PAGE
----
ASTRO: Are CT simulation scans needed for urgent palliation treatment?

A novel workflow involving CT images could result in major benefits for patients who need urgent palliative radiation treatments, according to a presentation at the American Society for Radiation Oncology (ASTRO) meeting in San Diego.

Radiation therapist Melissa O'Neil, of the London Health Sciences Centre in Ontario, Canada, presented her group's findings that using previously taken diagnostic CT scans in place of standard CT simulation scans reduced the time some people waited for treatments from nearly five hours to under 30 minutes.

"When treatment can begin more quickly, patients can have their symptoms relieved faster. Using existing scans can also reduce costs and opens time slots in the clinic’s schedule for us to see and help more patients,” O'Neil said.

Palliative radiation therapy is used to relieve symptoms in patients whose cancers cannot be cured. Often, it is prescribed when tumors are causing the patient pain, neurologic symptoms, or respiratory problems.

Under current standards, patients undergo a CT simulation scan before they can receive treatment. These scans generate 3D images that are used by the patient’s care team to create a custom radiation treatment plan. The process usually takes several hours, O'Neil noted.

Yet many of these patients have undergone recent diagnostic CT scans performed in medical imaging departments outside of the cancer center as a part of routine follow-up or other care, she said. Thus, O’Neil and colleagues investigated whether using these existing CT scans to plan treatment ahead of a patient’s arrival could reduce their time at the cancer center while still enabling appropriate care.

They enrolled 33 patients between June 2022 and April 2023 who needed palliative radiation for tumors and split them into groups evaluated using either existing CT scans or new CT simulation scans. The researchers measured how much time each patient spent at the cancer center on the day of treatment, from the time of their appointment to completion of treatment delivery.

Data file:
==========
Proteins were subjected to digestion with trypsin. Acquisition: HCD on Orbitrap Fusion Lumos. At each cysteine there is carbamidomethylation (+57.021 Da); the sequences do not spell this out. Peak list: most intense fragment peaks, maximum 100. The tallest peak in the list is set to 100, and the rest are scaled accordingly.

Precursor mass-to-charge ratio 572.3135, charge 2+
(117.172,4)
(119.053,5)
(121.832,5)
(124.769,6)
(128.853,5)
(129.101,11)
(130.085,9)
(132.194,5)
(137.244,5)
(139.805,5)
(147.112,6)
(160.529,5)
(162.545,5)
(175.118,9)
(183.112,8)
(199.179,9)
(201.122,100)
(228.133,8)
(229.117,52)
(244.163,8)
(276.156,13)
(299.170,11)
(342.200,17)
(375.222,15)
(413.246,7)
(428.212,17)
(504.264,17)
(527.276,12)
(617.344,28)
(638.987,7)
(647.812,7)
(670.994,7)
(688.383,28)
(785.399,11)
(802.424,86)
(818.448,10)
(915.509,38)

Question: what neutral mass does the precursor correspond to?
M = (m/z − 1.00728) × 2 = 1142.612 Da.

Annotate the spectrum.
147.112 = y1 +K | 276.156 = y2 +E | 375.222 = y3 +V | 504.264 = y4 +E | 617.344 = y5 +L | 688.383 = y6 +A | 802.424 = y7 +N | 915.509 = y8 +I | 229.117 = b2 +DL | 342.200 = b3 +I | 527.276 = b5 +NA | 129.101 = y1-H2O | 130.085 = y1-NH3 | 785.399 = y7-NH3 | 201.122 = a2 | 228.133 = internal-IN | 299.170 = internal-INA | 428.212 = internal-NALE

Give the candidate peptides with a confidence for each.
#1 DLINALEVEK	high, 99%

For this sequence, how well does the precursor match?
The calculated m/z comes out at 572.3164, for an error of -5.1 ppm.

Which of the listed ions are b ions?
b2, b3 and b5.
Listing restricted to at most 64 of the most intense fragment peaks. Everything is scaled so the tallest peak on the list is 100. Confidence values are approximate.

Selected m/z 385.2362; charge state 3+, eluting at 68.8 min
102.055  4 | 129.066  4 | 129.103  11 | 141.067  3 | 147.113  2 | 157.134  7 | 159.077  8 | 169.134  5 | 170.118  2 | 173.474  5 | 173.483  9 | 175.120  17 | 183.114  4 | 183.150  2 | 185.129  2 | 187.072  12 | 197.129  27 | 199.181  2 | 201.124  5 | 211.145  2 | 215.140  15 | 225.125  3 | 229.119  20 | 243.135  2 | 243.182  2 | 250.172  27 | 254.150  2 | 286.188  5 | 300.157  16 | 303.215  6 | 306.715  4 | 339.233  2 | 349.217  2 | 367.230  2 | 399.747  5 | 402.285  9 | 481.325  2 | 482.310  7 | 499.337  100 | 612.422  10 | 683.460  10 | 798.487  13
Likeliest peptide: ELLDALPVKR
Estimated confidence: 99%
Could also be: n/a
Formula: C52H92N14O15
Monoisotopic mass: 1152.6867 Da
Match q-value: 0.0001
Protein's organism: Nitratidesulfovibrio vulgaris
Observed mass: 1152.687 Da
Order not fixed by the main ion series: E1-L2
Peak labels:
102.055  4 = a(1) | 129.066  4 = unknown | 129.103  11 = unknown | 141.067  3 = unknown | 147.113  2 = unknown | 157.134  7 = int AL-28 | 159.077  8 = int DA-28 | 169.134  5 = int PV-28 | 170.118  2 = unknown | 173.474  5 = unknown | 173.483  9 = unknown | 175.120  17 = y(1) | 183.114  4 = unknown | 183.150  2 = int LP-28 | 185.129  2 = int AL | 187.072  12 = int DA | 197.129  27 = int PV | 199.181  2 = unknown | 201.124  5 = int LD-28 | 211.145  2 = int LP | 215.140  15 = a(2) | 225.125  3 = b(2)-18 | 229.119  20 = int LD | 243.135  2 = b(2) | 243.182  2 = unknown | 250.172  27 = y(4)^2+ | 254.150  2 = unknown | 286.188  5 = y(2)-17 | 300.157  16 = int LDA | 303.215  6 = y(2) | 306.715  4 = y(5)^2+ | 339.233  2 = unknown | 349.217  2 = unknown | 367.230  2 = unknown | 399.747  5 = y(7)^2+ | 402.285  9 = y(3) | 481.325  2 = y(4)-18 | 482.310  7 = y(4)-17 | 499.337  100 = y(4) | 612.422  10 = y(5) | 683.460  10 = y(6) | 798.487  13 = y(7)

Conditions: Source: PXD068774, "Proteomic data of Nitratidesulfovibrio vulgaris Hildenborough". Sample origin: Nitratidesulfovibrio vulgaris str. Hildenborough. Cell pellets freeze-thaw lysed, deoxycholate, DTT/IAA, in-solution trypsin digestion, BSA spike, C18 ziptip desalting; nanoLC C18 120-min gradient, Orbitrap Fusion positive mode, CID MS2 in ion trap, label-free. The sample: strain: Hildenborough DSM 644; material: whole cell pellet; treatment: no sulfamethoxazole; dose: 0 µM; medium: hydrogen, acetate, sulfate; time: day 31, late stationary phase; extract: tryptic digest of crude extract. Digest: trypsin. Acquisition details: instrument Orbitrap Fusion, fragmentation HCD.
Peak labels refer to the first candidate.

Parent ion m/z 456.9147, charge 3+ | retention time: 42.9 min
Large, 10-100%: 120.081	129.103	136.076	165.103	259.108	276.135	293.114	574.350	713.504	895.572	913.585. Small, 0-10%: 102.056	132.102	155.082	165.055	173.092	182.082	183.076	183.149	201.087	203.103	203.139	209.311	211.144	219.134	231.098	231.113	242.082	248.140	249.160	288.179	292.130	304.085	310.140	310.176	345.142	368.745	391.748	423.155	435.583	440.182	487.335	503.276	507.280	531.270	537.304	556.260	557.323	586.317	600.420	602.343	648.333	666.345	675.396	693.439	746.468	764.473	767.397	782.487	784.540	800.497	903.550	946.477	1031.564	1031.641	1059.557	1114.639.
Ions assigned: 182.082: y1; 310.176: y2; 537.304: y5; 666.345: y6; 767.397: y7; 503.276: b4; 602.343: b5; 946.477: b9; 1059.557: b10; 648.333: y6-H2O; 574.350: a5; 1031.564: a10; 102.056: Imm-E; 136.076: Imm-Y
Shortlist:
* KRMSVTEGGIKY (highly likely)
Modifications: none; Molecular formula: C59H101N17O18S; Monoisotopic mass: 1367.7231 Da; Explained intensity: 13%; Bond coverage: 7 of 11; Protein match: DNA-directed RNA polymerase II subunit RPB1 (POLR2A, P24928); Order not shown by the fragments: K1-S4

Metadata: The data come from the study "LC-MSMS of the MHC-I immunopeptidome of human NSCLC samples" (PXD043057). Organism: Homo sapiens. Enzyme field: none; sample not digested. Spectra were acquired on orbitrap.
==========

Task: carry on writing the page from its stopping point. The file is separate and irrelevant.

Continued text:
According to the findings, patients in the standard treatment planning group spent nearly five hours (4.8 ± 1.1 hours), on average, at the cancer center, compared to just under half an hour for those not receiving CT simulation scans (0.4 ± 0.1 hours).

In addition, all treatment plans in both arms subsequently were delivered successfully, O'Neil noted.

"With this new workflow, the planning is all done before the patient arrives. So, when the patient comes to the center, they’re in and out. That’s a significant reduction in time burden," she said.

While the results are promising, O'Neil noted that reusing CT scans is not appropriate for all types of cancers or patients. Using existing CT scans to plan treatment for brain tumors is not appropriate, for instance, since they do not require a patient’s head to be immobilized.

"But they are appropriate for patients who need simple palliative radiation for pain control and symptom management," O'Neil concluded.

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